Ernest Edward Wishart was was born on 11th August 1902, in Dulwich. His father was Sir Sidney Wishart (1854–1935), a successful insurance broker and the sheriff of the City of London. Wishart was educated at Rugby School, and in 1920 went up to Gonville and Caius College.
Cressida Connolly, the author of The Rare and the Beautiful: The Lives of the Garmans (2004), claims: "No one who knew him (Wishart) has a bad word to say about him. He was a gentleman, in the true sense of the word: courteous, honourable, modest and kind. He was extremely generous, and he did not keep a tally of his good deeds. An expert botanist and ornithologist, he was an early conservationist. He was cultivated, eccentric and very widely read. When he made friends he tended to keep them for life."
At university he became friends with Douglas Garman. In the summer of 1925 Garman took Wishart to meet his family. This included his fourteen-year-old sister, Lorna Garman. According to Cressida Connolly: "Ahead of her years, and wild, she seduced the much older Wishart in a hayrick."
After leaving university Wishart established a new publishing house, Wishart & Company. Garman went to work for his friend and along with Edgell Rickword, published a quarterly literary review, Calendar of Modern Letters. It included the work of Robert Graves, E. M. Forster, Aldous Huxley, A. E. Coppard, L. P. Hartley, Cecil Gray, Hart Crane, T. F. Powys, Allen Tate, Roy Campbell, John Holms, Edmund Blunden, Percy Wyndham Lewis, Siegfried Sassoon, D. H. Lawrence, Bertrand Russell and Edwin Muir.
Lorna married Wishart at the age of sixteen and went to live in the family house at Marsh Farm, Binsted. Her first son, Michael, was born a year later. By the age of twenty-one she had given birth to a second son, Luke. She spent much of her time in London. Michael later remembered how she was often "dressed for dancing in clinging sequins" when she said goodnight to him. He described her as resembling "a sophisticated mermaid".
In 1934 the company also published Negro, an anthology of pieces by 150 writers on black politics and culture, collected and edited by Nancy Cunard. As Edgell Rickword said later: "We all three felt to some degree that literature must be understood and practised as a part of a culture wider and deeper than any single art form, because culture was the essence of the way in which people lived and thought and felt."
Wishart merged his company with the publishing house of Martin Lawrence in 1935. Moving to Red Lion Square, Lawrence and Wishart became the press of the Communist Party of Great Britain. The company concentrated on publishing books on economics, working-class history and the classics of Marxism. Wishart also published New Writing, a twice-yearly anthology, that included the work of W.H.Auden, Ralph Fox, Christopher Isherwood and Cecil Day Lewis.
In 1937 Lorna Wishart met and began an affair with Laurie Lee. His biographer, Valerie Grove, has argued: "Rich, startlingly beautiful, the mother of two sons, she tempted and taunted him, showered him with gifts, was his Muse, bore him a daughter. During the war he camped in a caravan near her husband’s Sussex estate; she arrived daily in her Bentley, bringing poetic inspiration and erotic fulfilment."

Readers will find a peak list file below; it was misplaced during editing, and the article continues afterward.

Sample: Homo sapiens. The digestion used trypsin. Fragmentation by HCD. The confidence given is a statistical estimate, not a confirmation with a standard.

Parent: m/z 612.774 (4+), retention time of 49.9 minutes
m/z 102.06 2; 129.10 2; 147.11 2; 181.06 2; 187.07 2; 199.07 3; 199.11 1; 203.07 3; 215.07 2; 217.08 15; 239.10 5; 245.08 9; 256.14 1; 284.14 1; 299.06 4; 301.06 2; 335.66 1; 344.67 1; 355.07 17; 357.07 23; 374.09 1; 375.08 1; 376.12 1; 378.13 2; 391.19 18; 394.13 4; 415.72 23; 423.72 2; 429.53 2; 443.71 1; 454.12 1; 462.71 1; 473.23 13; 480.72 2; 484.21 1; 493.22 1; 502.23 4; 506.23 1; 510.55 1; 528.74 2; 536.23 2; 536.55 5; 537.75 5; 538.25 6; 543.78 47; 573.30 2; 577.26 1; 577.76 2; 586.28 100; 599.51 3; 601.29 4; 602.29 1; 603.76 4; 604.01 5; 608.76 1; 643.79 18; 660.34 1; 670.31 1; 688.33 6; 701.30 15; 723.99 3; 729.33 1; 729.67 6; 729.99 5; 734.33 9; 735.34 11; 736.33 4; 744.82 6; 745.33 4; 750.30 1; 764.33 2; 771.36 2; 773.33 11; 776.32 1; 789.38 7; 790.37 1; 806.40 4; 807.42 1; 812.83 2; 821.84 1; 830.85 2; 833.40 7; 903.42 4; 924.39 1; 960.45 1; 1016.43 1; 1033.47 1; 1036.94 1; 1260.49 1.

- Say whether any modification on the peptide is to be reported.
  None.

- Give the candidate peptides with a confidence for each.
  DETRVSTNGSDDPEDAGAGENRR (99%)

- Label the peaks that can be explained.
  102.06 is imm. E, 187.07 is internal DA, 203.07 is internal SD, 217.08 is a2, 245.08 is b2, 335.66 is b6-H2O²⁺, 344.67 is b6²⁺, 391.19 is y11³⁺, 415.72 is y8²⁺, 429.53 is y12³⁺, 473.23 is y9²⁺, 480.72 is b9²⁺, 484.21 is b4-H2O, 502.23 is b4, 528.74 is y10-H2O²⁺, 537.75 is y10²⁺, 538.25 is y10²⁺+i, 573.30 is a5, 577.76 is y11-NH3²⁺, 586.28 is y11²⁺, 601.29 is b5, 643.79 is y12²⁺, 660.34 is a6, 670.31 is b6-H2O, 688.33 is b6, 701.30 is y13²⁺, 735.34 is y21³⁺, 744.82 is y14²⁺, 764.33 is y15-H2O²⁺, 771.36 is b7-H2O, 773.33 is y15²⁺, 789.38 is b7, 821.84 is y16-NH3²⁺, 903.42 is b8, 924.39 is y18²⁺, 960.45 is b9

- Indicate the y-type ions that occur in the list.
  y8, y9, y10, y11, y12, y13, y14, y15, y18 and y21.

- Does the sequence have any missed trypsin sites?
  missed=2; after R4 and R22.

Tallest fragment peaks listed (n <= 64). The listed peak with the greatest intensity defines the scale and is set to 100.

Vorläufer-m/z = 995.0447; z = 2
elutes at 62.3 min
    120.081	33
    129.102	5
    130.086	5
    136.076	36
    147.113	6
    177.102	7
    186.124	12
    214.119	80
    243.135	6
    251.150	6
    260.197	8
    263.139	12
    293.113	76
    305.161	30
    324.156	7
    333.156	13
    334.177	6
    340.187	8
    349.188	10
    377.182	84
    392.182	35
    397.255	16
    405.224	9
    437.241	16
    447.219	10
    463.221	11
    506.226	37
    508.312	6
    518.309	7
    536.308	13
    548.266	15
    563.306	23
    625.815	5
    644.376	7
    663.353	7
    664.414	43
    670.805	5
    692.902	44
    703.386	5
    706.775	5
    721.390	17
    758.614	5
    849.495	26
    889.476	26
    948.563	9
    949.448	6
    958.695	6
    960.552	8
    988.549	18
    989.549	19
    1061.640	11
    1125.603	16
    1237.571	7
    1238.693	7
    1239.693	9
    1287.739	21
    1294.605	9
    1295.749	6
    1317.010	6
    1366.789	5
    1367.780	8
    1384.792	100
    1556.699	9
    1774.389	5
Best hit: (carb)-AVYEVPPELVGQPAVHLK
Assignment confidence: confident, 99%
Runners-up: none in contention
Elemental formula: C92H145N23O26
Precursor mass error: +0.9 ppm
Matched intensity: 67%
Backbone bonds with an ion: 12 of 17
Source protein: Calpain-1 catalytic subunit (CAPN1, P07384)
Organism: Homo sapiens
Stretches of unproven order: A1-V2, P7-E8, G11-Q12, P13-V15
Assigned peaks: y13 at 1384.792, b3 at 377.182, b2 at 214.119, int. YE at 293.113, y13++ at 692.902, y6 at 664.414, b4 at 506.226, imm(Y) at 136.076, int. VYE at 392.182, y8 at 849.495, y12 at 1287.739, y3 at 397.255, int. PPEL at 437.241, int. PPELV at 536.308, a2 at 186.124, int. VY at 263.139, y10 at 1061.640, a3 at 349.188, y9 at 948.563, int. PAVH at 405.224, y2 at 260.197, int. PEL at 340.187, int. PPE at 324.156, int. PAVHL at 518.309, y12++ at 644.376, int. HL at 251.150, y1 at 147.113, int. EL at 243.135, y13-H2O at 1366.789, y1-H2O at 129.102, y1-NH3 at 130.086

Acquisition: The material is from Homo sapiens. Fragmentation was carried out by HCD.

Lee was a strong supporter of the Republicans in Spain and later that year he decided to join the International Brigades. Lorna, who was a supporter of the Communist Party of Great Britain, complained: "you don't need a war because you've got one here." He arrived in Albacete in December 1937 but a report written at the time concluded: "It seems clear that being, generally speaking, physically weak, he will not be of any use at the front. He agrees that the added excitement would be too much for him. On the other hand he seems a perfectly sincere comrade, who is very sympathetic to the Spanish government." Lee later commented: "I trained as a soldier, but I was mainly used in the International Brigade headquarters in Madrid during the siege, making short-wave broadcasts to Britain and America".
On his return to London in February 1938 he went to live with Lorna Wishart in Bloomsbury. According to Lee she was "rich and demandingly beautiful, extravagantly generous with her emotions but fanatically jealous". Their daughter, Yasmin, was born in February, 1939. However, three months later she decided to return to her husband. The affair continued until 1943 when she fell in love with Lucian Freud. Over the next two years he used her as the model for Girl with Daffodil and Woman with a Tulip. According to her Yasmin: "Lorna was a dream to any creative artist because she got them going. She was a natural muse, an inspiration. She was a symbol of their imagination, of their unconscious, she was nature herself: savage, wild, romantic and without guilt.''
As John Cunningham pointed out: "Ernest Wishart was extremely forgiving. He seems to have accepted Lorna's bohemian streak, which ranged from her erotic encounters in an old farm-bound caravan that Lee rented in Sussex, to getting drunk with the literary set in London during the blackout. It might have been no more than damage limitation to keep the children of two fathers together, but, in agreeing to it, Wishart seems nobler than Lee, who didn't acknowledge his daughter until, as an adult, she sought him out."
In December 1937 Lawrence and Wishart joined Victor Gollancz in launching another journal, the Modern Quarterly. It later became known as the Marxist Quarterly. During the Second World War Wishart joined forces with the Institute of Marxism-Leninism and Progress Publishers in Moscow, to publish the definitive English-language edition of the complete works of Karl Marx and Friedrich Engels.
After the war Wishart published the work of Marxist historians, Eric Hobsbawm, Christopher Hill, E. P. Thompson, John Saville and J. D. Bernal. In 1955 Lawrence and Wishart published the first unabridged version of The Ragged Trousered Philanthropists, the novel written by Robert Tressell and first published in 1914.
Wishart retired from the business in the 1950s and spent his time managing Marsh Farm, Binsted, and pursuing his interest in architecture and local history. He also became patron of the Society for the Protection of Ancient Buildings.
Cressida Connolly, the author of The Rare and the Beautiful: The Lives of the Garmans (2004), has argued: "She (Lorna) and her husband quarrelled over Catholicism and socialism, although he relinquished his faith in Marxism after the Hungarian uprising of 1956 and she became less fervent with age."